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PICTURE GALLERY: Detroit Motor Show

Time 12 years ago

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AS if the credit crunch wasn’t enough, a snowstorm swept through Detroit to herald the start of the Motor Show.

But beleaguered executives from Detroit’s Big Three car makers did their best to ignore the world that was collapsing around them with the message that the future is bright – the future is green.

General Motors, Ford and Chrysler unveiled a raft of future products based on fuel efficient hybrids to full electric vehicles.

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General Motors and Ford did their best to ignore the financial fall out going on around them, wheeling in hundreds of employees to whoop and holler through their press conferences.

GM chairman and chief executive Rick Wagoner said: ‘The future is fine. Today is a new beginning, we are restructuring, developing new models and expanding our fuel efficient vehicles. We will move forward with great products.’

While sales of big SUVs and pick-ups dropped through the floor during the summer as the oil price passed $140 a barrel, bizarrely there are signs that these models have started to sell again as the price has since dipped back to $40 a barrel and price at the pumps is back down to around $1.40 a gallon.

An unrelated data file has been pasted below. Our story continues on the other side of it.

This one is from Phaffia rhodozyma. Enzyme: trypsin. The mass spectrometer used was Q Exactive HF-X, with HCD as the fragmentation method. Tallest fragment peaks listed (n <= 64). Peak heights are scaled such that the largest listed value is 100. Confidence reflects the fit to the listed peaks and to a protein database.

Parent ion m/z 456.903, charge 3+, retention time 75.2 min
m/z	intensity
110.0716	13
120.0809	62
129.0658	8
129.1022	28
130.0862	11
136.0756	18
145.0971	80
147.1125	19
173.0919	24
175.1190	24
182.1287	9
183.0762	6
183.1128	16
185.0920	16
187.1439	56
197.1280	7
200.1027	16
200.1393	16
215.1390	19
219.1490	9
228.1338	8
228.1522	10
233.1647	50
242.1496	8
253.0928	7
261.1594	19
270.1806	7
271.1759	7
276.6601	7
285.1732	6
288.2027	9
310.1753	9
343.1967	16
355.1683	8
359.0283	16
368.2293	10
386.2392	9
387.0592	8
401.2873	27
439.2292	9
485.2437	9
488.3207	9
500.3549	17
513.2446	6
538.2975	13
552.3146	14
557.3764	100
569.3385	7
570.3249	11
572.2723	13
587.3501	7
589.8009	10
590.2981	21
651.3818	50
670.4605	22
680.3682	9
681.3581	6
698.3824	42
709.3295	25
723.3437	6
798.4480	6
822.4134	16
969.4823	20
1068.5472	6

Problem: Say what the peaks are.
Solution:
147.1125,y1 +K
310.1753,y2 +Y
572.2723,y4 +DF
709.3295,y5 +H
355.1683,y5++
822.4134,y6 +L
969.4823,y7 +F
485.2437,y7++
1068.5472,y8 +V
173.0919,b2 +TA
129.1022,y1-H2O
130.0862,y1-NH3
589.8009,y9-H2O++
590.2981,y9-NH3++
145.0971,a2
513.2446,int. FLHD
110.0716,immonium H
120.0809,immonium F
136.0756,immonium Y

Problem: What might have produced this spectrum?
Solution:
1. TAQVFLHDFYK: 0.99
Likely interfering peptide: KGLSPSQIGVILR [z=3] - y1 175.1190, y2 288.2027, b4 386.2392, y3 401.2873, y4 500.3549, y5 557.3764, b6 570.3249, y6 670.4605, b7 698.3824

Ford even picked up the US Truck of the Year title with its big F150 Pick-up. Some things never change, it seems.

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At least president and CEO Alan Mulally admitted that 2009 ‘will be a challenging year’.

He added: ‘We will leverage our global assets with great products and a strong business plan. In Europe we can point to the success of new small cars like the Fiesta and Ka.’

Chairman Bill Ford Junior claimed he had ‘never been more excited’ about the future which will bring four new electric or hybrid vehicles in the next four years.

Chrysler’s vice chairman Jim Press took a more light-hearted approach. ‘The government loans have come just in time,’ he said. ‘It’s like a college kid who has discovered in the fourth year that their parents have re-filled their bank account.’

At least the hundreds of employees wheeled in by GM and Ford made the show hall look busy at one of the quietest Detroit events in memory. There were a few more outside in the cold although they were protesting over job cuts.

The show hall was also quieter because of some notable absentees including Porsche, Ferrari, Land Rover and Rolls-Royce who decided to save money and stay away this year. Japanese companies Nissan, Infiniti, Mitsubishi and Suzuki also withdrew while Honda cancelled its press conference.

There was also an absence of show-biz style unveils and even the press suffered. Many manufacturers cancelled plans to run trips to the show and Chrysler’s traditional Firehouse party which fed and watered journos into the night was called off.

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